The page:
Amanda Shires @ HI-FI
Sun King, West Fork Whiskey & MOKB Present at HI-FI
AMANDA SHIRES - ATMOSPHERELESS TOUR W/ JADE JACKSON @ HI-FI INDIANAPOLIS
DOORS: 8:00 PM, SHOW: 9:00 PM
AGE RESTRICTIONS: 21+
GENERAL ADMISSION, LIMITED SEATING
Important Notice: All tickets are nonrefundable and nontransferable. Support acts are subject to change
About Amanda Shires:
“It’s all rock & roll – no golf!” is how singer/songwriter/violinist Amanda Shires describes her electrifying fifth album, To The Sunset. She’s borrowed a lyric from the track “Break Out the Champagne,” one of ten deftly crafted songs that comprise her powerful new recording. The Texas-born road warrior, new mom, and recently minted MFA in creative writing has mined a range of musical influences to reveal an Amanda Shires many didn’t know existed.
It’s been a jam-packed since the release of Shires’ critically hailed My Piece of Land: constant touring with her band and as a member of husband Jason Isbell’s 400 Unit; finishing her MFA; and winning the Americana Association’s 2017 Emerging Artist award. Armed with stacks of journals, she wrote a batch of new songs in a flurry of focus and solitude – in a closet at the Shires/Isbell abode. “With a two-year-old running around, there’s nowhere to hide,” Shires explains.
She reconvened with Land’s producer Dave Cobb (Isbell; Sturgill Simpson) at Nashville’s historic RCA Studio A. While writing such stunners as the enchanting “Parking Lot Pirouette,” haunting “Charms,” and raucous “Eve’s Daughter,” she thought about their sonics. “I explained to Dave that I wanted the songs to have atmosphere,” Shires recalls. “That the album was going to be sort of poppy, and that I was doing that to bring some sunshine into the world, cause it’s pretty dark right now.”
Shires is renowned for her carefully crafted songs. Her influences include Leonard Cohen and John Prine, the latter of whom has been a mentor. “I was talking to John Prine while I was writing this record,” says Shires, “and he was talking about how using images that actually happened to you makes the songs true. Also, if you use images that you can see daily, it’s more relatable.” Shires took his advice in such tracks as “Break Out the Champagne.” “It’s all true!” says the resilient Shires. The near-plane crash over Newfoundland, her BFF Kelly’s fears about our apocalyptic times, another friend’s heavy breakup.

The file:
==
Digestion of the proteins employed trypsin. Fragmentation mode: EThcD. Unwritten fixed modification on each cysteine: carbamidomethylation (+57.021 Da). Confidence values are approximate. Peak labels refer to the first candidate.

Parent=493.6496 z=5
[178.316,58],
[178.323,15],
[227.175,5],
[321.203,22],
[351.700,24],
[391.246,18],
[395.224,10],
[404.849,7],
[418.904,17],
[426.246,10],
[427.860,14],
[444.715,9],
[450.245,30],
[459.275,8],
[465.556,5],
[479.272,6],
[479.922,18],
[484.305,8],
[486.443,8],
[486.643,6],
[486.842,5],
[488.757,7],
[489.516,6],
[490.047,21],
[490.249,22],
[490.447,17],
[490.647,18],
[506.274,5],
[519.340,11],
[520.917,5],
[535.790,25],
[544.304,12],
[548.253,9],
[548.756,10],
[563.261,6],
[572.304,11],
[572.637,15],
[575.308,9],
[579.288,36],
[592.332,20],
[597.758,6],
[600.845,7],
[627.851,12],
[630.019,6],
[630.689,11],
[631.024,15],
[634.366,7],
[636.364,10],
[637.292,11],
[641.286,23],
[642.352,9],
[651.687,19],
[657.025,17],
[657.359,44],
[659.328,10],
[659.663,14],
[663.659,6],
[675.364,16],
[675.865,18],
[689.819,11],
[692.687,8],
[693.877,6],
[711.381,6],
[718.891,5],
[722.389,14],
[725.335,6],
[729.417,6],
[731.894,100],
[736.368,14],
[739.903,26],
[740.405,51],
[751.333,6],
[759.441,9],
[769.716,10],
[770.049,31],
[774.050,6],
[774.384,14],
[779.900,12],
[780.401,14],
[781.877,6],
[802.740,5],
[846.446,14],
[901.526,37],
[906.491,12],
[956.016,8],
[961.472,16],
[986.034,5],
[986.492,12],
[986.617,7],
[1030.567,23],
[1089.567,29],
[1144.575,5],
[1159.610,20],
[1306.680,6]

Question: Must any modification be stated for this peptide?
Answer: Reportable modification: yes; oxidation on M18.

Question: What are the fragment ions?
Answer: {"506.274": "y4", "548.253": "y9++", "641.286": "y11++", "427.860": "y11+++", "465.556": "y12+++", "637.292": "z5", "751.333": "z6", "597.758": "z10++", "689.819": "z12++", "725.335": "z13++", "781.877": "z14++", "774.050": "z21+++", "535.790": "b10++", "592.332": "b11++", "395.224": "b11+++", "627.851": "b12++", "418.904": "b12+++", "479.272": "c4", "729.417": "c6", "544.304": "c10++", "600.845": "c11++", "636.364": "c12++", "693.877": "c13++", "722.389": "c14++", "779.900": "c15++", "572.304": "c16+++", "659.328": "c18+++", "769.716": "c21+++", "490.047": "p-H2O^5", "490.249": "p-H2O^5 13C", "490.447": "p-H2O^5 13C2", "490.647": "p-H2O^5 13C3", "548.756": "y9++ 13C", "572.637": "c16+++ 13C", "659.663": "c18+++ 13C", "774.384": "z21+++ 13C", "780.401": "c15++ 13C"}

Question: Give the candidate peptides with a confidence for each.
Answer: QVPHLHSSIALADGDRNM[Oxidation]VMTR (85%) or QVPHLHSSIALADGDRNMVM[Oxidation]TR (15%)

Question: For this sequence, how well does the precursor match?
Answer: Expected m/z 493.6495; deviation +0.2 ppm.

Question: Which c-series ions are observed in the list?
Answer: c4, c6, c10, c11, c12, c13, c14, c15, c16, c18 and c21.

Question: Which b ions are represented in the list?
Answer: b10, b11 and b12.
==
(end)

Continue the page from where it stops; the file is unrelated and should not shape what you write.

To The Sunset, says Shires, “is meant to be a positive thing. Acknowledging your past, and at sunset, your hope for a new day. ‘To The Sunset’ sounds like a toast: This day is over, we don’t know what’s in the future, but it’s hopeful, I think.” Shires has drawn from her own past on To The Sunset – and pointed the way to her future. She has set the bar high – sonically and lyrically – and she’s jumped over it.
About Jade Jackson:
In most musical careers, the debut album tends to lay bare the soul of the artist as she introduces herself to the world, its songs created from a real life still pure and unencumbered by any spotlight or harsh exposure. Jade Jackson, however, has chosen to flip that tandem on its head, and with her second full-length, Wilderness, she casts a light more focused on her own life than ever before.
From Wilderness’s opening blast “Bottle It Up” to its closing whisper, “Secret,” it’s clear that Jackson’s music delivers on multiple powerful levels. Written to the beat of her own feet’s pace while jogging, the opener is a standout upbeat number that reveals Jackson’s ability to be deep and breezy all at once. The twangy guitar and whip-smart backbeat propel the tune and the album that follows with ease and tarnished grace. One of “Bottle It Up”’s subjects appears again in the title and tale of “Loneliness,” a slow-burning, tender ballad about Jackson’s own heartrending battle with those feelings.
Whether holding down the buoy of your feelings or holding up a mirror to your life, self-examination and reflection is no easy undertaking, especially when mining your darkest moments for material to put into song. With Wilderness, Jade Jackson has braved the depths of her soul and figured out a course for survival—though she will be the first to admit that her journey still has miles to go.